Parasite Eve Preys Upon a Fear of Our Own Bodies
Parasite Eve doesn’t make for the most cheerful Christmas outing. Unless you like bursting into flame on Christmas Eve, I guess. The fire might be preferable to what you’ll run into next, though. The game’s central premise involves the mitochondria in your cells taking over, twisting people and animals into sickening shapes and gelatinous forms. With this cellular destruction comes some truly discomforting monster designs. Moreso, though, the idea behind what is happening loans the game a chilling power.
Aya was just out to check out an opera the day before Christmas. A nice, cheerful show about burning witches. Very festive. However, instead of the witch burning, all of the other actors suddenly catch fire. Probably seemed like a neat turn to the opera until the crowd started lighting up as well. Aya confronts the witch actress (Eve), who will be our main antagonist for the rest of the game. Turns out she can awaken some bad things in the mitochondria of cells near her. Not yours, though, leaving you to be the only person to stop her from doing all sorts of nasty things with her powers over the rest of the game.
Eve has a powerful effect on anything she comes near throughout Parasite Eve. When she’s not making people light on fire through her powers, she’ll cause the mitochondria in cells to awaken. This process seems to make cell growth go haywire, turning the smallest rat into a colossal, bleeding thing. You get to see every moment of that rat transformation the first time it happens, too. Its jaw elongates outside of its mouth. Eyelids tear and droop down its face. Limbs elongate and rip through skin. It leaves the body misshapen and mangled. Looks incredibly painful to endure as well.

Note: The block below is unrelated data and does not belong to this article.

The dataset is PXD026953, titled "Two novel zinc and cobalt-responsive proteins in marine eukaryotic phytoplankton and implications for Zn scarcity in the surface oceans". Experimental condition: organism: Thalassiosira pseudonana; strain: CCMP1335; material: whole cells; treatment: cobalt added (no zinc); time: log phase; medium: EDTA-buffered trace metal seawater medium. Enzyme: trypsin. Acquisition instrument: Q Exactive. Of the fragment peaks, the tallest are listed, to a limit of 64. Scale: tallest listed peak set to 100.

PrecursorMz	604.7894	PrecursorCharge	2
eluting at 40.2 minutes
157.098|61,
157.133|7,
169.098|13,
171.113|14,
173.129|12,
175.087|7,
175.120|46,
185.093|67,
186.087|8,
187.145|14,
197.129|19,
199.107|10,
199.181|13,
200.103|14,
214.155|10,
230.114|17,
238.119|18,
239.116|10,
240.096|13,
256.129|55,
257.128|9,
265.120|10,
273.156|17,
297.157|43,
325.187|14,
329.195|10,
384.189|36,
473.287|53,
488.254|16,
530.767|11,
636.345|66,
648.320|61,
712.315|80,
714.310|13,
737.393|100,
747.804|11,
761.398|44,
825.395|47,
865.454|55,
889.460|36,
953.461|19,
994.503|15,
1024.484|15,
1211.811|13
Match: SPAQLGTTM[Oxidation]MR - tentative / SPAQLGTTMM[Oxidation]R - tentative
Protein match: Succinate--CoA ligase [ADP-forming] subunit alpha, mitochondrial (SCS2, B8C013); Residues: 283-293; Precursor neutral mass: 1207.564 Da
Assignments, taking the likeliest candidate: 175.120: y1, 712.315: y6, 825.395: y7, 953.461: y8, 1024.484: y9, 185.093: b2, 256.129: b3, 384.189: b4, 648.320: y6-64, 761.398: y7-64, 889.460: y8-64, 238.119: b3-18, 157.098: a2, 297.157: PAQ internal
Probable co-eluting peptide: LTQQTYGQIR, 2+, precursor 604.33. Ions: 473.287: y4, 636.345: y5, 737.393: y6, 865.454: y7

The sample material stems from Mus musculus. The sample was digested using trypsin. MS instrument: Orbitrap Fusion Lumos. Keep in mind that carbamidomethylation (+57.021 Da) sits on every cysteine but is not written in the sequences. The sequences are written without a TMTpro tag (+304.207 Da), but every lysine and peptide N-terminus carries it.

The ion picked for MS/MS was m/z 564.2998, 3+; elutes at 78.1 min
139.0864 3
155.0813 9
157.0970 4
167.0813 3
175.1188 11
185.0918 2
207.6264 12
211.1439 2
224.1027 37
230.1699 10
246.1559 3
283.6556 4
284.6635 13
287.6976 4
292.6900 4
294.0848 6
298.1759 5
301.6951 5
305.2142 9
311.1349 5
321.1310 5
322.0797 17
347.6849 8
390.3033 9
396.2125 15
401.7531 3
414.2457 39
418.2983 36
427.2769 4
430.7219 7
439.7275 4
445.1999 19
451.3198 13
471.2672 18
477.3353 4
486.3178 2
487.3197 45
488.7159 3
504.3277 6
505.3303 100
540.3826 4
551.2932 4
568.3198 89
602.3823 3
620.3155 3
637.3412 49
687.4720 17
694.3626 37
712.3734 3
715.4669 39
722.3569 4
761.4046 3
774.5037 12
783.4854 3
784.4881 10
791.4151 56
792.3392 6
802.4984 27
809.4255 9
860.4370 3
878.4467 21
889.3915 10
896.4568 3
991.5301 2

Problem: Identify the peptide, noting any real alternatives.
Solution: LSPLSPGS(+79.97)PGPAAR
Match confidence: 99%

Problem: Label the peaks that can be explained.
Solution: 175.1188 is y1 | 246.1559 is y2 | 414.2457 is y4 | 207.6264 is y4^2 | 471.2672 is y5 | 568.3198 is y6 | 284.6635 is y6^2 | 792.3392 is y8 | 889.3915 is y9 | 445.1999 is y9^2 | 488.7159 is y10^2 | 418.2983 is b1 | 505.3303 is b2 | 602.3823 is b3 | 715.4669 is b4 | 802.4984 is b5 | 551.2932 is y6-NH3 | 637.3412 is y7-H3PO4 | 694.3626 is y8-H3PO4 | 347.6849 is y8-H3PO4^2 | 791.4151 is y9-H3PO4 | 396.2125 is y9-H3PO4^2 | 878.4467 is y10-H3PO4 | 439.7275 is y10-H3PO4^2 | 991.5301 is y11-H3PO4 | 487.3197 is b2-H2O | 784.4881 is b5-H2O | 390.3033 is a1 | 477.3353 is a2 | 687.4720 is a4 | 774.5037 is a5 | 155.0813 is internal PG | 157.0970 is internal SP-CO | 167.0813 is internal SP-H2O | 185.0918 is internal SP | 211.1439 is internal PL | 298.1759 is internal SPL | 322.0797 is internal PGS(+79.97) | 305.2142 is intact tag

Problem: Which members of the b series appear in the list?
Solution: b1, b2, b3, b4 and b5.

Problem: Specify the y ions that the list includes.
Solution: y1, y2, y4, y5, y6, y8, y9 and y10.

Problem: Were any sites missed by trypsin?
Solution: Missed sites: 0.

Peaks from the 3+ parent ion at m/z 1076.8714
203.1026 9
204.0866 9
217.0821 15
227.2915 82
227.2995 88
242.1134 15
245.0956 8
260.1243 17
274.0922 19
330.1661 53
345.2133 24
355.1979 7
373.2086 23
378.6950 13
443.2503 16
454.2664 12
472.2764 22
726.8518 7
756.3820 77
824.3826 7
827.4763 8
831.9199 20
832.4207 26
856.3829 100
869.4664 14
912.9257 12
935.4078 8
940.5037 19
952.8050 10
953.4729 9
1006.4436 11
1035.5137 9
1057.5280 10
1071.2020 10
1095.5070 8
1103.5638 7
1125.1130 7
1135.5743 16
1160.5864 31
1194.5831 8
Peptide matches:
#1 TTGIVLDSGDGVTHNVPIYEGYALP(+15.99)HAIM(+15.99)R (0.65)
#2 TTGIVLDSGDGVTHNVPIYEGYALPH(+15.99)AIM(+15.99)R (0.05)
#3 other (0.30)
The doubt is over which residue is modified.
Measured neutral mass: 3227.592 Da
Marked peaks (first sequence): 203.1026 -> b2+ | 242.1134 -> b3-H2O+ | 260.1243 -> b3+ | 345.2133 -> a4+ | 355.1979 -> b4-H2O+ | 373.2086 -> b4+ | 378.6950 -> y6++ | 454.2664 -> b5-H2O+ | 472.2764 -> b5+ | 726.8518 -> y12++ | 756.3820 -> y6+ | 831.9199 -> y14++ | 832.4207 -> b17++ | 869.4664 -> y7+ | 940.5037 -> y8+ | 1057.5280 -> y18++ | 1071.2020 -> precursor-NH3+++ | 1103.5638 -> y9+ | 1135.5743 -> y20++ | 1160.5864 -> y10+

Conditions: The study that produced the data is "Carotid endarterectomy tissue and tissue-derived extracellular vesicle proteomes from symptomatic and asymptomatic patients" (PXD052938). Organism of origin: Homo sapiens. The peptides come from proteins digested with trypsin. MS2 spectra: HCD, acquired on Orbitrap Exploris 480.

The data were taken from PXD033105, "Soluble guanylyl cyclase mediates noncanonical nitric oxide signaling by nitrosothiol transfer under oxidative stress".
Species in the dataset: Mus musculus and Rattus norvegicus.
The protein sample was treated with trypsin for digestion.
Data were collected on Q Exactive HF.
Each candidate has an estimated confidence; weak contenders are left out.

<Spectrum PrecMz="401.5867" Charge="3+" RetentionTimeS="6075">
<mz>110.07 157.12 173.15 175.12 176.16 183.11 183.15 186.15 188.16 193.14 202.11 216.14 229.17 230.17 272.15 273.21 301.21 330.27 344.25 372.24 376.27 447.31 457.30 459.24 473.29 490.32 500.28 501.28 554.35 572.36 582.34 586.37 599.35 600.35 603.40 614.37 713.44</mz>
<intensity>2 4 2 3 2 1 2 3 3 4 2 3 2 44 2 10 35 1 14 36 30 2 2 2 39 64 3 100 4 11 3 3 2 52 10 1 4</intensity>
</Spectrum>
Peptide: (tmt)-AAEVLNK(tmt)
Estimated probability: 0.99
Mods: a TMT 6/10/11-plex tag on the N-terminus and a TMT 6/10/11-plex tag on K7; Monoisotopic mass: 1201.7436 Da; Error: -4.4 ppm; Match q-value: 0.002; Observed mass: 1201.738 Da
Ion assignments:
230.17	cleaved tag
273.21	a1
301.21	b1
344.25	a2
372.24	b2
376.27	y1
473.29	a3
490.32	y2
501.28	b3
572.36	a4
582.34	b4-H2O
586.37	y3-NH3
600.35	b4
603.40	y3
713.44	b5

With many horror games, you see the aftermath of the transformation. By the time you meet the monster, it’s already a mindless thing in a sickening body. This doesn’t make them any less unsettling, but it’s rare that I see the process play out in front of me. This game took the time to really focus in on the process that happens when the mitochondria transform something. You get to drink in every twisted change. Every inch of the mouth breaking free of the skin around the face. Which is a hell of an image to see in action.
Parasite Eve aims to make the player really feel a pang of sympathy for the rat. Or at least some horror at what that process must be like to go through. It languishes in the details of it, ensuring you take in every agonizing change as bones and muscle take on new shapes. The resulting monster would be gross to behold on its own, but because of the efforts put into showing this initial transformation, it’s hard not to imagine it again with each new creature you see. It feels like you’re immersed in their pain, and the ugly possibility that awaits everyone if you don’t stop Eve.